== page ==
Last month’s United Nations Climate Change Conference in Peru brought new attention to a long-standing conflict between those seeking to develop the South American country’s economy and those trying to protect its environment.

Consecutive Peruvian governments have been accused of disregarding the effects of extractive activities on the environment and on its indigenous peoples. A general desire to cash in on Peru’s natural resources is seen as a threat in the north of the country while drug traffickers, illegal miners and loggers have helped contribute to the ransacking of the jungle areas of the east.

Yale University’s Environmental Performance Index ranks Peru 110 out of 178 countries worldwide. In the region, only El Salvador and Paraguay do worse. Read more “Climate Talks Highlight That Money Still Talks in Peru”

Fueled by Green Policy, Corn Production Hurts Environment

News

Nick OttensNick Ottensis the founder and editor of the Atlantic Sentinel.

While federal ethanol subsidies expired last year, the Obama Administration’s strict clean fuel standards still give farmers across the United States an incentive to plant corn — to the detriment of the environment.

The Associated Press reports that “across the Dakotas and Nebraska, more than one million acres of the Great Plains are giving way to cornfields as farmers transform the wild expanse that once served as the backdrop for American pioneers.”

The physical expansion of the American Midwest, the world’s largest contiguous piece of farmland, is fueled by a green energy policy that requires oil companies to blend billions of gallons of corn ethanol into their gasoline, keeping prices high. Read more “Fueled by Green Policy, Corn Production Hurts Environment”

Study: No Reason Not to Build Canada Oil Pipeline

News

Nick OttensNick Ottensis the founder and editor of the Atlantic Sentinel.

A United States State Department study released late Friday afternoon found “no significant impacts to most resources” along the route of a proposed pipeline extension from Canada to Oklahoma, defying environmentalists’ warnings that building the pipeline will degrade underwater water supplies.

The report leaves President Barack Obama, who delayed approval of the pipeline’s construction more than a year ago, with little reason to further obstruct the project.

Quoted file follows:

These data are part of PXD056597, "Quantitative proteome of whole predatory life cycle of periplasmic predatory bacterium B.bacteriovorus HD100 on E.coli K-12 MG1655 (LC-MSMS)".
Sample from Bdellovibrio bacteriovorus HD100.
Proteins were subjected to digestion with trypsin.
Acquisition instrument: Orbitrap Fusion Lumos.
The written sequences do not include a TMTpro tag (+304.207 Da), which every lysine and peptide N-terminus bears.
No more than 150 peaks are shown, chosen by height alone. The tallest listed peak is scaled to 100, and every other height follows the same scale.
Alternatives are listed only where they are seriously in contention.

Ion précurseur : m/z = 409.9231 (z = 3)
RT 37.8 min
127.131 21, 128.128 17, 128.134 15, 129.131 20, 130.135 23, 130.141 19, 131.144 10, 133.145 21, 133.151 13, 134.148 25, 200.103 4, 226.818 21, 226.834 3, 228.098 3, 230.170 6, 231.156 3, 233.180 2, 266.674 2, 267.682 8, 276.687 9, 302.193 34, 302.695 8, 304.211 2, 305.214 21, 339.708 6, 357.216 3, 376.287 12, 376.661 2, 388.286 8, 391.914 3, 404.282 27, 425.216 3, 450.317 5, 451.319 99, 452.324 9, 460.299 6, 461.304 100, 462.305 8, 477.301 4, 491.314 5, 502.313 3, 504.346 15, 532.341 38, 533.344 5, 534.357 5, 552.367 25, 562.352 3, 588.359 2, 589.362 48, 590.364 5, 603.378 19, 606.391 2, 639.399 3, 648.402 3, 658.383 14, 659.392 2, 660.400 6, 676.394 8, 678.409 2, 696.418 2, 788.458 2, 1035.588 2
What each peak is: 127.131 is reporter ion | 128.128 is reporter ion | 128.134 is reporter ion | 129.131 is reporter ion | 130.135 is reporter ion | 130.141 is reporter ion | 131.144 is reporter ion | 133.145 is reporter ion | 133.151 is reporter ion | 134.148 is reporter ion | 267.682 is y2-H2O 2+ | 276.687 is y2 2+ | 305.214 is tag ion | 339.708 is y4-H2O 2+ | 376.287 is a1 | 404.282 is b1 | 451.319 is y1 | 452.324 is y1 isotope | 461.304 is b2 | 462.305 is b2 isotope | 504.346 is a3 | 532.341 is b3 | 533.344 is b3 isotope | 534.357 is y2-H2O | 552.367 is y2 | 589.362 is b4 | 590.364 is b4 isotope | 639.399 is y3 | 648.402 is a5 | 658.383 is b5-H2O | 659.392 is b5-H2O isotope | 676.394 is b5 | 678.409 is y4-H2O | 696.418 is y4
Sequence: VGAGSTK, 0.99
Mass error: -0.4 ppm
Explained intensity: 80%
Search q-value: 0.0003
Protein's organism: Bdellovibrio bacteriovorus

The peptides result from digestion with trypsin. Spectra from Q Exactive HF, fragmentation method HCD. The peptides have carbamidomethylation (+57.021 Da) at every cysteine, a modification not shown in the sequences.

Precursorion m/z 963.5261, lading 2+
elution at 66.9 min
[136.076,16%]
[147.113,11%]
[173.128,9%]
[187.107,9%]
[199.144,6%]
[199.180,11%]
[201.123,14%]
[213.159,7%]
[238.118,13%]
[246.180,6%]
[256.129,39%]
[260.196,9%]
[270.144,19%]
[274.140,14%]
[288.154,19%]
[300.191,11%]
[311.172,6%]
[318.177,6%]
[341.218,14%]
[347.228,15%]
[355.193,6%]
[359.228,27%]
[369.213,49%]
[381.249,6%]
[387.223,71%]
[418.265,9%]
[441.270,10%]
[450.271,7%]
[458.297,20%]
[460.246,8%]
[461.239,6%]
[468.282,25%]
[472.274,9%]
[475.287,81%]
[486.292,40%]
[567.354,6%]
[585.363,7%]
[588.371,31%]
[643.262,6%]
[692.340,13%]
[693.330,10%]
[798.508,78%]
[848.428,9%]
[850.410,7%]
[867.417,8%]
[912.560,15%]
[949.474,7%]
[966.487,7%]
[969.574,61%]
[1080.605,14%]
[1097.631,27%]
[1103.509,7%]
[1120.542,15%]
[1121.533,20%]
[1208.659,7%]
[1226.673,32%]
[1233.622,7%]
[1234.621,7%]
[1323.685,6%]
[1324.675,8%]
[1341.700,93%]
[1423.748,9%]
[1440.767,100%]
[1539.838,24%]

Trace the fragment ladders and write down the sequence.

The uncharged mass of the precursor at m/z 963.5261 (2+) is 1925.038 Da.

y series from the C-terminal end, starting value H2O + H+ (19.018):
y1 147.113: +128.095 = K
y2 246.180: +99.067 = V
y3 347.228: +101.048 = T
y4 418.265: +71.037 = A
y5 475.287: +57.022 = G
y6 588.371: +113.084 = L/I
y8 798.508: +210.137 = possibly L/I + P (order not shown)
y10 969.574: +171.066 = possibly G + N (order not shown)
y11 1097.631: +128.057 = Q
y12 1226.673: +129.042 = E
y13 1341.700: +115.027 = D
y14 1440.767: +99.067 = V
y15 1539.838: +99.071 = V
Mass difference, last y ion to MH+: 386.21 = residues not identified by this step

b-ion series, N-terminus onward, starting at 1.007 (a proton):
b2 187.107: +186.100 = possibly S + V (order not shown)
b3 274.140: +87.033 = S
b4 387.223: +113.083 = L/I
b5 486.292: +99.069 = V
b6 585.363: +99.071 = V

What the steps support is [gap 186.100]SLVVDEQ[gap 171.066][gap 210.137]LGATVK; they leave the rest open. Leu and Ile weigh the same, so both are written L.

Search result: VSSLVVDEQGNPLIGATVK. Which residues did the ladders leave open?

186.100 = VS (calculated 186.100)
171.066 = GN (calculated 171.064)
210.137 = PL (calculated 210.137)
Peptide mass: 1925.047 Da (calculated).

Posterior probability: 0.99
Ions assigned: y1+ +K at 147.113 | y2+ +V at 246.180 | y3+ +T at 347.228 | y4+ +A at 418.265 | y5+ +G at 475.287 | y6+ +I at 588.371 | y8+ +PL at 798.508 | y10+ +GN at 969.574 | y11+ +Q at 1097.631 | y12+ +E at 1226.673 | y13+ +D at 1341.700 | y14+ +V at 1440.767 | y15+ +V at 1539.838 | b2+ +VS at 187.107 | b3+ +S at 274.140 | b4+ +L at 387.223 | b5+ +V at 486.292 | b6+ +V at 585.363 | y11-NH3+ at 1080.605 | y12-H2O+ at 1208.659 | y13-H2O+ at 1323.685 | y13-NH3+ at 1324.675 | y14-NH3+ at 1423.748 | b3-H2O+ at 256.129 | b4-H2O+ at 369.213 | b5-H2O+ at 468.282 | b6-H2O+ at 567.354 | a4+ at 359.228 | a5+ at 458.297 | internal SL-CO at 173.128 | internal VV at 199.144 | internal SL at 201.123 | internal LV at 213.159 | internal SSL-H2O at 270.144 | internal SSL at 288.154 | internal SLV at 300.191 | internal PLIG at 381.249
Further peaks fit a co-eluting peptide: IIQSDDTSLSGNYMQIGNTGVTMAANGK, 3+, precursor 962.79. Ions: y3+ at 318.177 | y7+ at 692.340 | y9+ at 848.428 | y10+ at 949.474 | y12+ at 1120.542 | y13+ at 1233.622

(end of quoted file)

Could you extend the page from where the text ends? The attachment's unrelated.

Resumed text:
A previous State Department study, released in August 2011, similarly anticipated minimal environmental impact from building the pipeline.

The $7 billion Keystone XL pipeline is supposed to carry the equivalent of more than 700,000 barrels of oil per day from the tar fields of Alberta to refineries and ports along the Gulf of Mexico. Read more “Study: No Reason Not to Build Canada Oil Pipeline”

Coal Country Papers Chastise Obama’s Energy Policy

News

Nick OttensNick Ottensis the founder and editor of the Atlantic Sentinel.

The editorial pages of local newspapers in coal mining states in the United States this week chastised the Obama Administration for what opposition Republicans have dubbed its “war on coal.”

The Journal points out that West Virginia is losing thousands of jobs in the coal industry, largely as a result of new environmental regulations that, the newspaper says, are “making it more difficult for surface mines to obtain permits.”

Obama’s defenders insist the war on coal is a myth. But production cuts, mine closings and thousands of layoffs are no myth. They may be gratifying to a White House determined to wreck the coal industry but they are new causes for concern among residents of West Virginia, Ohio and many other states where tens of millions of people rely on inexpensive electricity generated from coal.

The president never was very popular in the Mountain State. He lost West Virginia to Hillary Clinton in the Democratic Party’s presidential primary election four years ago and to Republican John McCain in November 2008. Read more “Coal Country Papers Chastise Obama’s Energy Policy”